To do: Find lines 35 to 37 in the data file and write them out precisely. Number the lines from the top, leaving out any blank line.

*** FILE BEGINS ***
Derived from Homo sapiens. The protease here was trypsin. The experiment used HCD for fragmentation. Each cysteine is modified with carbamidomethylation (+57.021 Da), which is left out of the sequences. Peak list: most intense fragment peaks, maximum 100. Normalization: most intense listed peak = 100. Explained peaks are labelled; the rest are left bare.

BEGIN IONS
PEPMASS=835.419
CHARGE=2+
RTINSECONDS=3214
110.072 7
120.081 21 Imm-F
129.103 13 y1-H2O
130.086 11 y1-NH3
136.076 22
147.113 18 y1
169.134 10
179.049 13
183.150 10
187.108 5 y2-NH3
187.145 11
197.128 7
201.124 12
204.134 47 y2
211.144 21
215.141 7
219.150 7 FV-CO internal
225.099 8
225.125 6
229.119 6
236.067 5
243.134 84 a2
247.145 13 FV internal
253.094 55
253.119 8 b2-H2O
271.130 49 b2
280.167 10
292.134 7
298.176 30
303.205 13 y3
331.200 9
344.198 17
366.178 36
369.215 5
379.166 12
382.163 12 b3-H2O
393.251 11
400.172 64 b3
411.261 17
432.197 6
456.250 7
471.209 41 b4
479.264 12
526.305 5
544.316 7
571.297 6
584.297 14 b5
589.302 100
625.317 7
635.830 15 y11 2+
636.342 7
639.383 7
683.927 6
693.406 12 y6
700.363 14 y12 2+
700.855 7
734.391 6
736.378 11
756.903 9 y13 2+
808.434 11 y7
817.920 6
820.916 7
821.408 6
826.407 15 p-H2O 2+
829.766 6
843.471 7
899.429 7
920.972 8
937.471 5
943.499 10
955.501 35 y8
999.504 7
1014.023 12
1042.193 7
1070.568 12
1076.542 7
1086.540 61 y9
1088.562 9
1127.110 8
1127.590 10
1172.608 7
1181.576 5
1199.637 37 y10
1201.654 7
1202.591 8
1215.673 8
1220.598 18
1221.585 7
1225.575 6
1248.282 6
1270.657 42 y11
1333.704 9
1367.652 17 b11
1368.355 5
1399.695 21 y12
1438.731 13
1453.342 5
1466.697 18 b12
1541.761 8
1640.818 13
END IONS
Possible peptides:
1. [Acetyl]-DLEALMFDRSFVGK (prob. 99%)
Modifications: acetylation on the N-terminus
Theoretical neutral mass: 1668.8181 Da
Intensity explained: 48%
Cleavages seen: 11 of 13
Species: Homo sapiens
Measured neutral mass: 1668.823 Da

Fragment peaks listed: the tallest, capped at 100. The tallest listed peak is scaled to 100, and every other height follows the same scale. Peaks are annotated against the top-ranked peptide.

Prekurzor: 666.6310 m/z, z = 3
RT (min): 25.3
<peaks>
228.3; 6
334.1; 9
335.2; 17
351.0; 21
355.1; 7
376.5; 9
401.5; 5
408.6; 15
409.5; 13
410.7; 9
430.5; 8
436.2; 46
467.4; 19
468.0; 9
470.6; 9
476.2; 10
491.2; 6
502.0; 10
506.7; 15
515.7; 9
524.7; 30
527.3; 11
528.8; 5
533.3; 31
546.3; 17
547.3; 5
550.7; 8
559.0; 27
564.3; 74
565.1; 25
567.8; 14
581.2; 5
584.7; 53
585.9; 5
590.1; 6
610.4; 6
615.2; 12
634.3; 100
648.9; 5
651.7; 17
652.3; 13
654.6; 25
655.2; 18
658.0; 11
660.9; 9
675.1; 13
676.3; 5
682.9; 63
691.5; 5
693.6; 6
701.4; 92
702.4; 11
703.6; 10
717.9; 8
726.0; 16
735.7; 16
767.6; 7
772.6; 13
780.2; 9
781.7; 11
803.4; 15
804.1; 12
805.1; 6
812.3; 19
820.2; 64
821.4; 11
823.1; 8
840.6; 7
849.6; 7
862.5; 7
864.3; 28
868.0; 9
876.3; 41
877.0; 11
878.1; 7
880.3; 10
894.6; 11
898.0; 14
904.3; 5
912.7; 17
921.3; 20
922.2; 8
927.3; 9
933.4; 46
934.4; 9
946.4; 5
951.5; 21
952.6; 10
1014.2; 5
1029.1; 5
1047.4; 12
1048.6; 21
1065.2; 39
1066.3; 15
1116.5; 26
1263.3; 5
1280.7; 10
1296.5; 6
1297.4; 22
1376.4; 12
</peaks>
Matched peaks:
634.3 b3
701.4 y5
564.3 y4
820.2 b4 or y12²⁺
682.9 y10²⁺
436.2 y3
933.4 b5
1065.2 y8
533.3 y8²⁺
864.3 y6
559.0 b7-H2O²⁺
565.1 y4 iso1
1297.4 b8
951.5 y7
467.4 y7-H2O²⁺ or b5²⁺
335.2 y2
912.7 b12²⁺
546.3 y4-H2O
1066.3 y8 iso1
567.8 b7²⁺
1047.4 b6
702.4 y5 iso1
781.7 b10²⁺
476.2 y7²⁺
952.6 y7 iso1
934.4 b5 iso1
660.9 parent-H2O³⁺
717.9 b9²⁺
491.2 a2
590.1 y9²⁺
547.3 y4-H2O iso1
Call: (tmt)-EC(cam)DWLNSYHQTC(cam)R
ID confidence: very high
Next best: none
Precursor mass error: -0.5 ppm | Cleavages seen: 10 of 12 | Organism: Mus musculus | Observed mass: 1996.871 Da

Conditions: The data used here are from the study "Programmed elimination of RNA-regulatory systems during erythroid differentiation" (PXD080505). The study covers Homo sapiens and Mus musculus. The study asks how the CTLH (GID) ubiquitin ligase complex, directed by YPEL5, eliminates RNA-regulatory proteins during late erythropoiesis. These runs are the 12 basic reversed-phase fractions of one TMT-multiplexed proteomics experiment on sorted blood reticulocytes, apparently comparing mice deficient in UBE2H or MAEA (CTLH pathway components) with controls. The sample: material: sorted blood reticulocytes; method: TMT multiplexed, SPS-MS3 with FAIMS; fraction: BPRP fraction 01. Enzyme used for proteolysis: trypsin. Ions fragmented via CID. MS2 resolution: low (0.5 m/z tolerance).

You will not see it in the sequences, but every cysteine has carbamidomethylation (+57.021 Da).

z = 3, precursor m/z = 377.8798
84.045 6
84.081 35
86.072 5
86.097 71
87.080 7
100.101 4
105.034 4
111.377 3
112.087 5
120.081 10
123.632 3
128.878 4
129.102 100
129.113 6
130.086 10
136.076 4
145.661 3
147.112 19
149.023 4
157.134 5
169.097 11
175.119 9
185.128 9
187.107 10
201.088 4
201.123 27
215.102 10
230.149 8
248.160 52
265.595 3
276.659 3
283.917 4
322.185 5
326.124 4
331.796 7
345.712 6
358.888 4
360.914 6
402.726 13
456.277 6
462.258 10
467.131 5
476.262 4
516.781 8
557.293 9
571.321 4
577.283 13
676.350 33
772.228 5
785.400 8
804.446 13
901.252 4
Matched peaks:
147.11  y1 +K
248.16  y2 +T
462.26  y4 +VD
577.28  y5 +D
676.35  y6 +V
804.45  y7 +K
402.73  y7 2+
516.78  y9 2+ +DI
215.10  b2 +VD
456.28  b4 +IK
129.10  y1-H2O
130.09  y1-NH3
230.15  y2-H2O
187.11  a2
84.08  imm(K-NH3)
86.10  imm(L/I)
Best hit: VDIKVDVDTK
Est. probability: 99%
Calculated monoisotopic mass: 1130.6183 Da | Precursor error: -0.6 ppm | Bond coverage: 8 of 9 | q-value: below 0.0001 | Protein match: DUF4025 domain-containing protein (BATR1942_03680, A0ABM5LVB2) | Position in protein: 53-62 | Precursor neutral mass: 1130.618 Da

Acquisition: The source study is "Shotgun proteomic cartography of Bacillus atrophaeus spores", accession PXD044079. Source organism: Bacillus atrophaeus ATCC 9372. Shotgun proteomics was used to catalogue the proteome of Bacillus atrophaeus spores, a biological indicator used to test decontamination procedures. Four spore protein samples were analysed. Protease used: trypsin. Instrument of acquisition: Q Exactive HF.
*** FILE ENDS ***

303.205 13 y3
331.200 9
344.198 17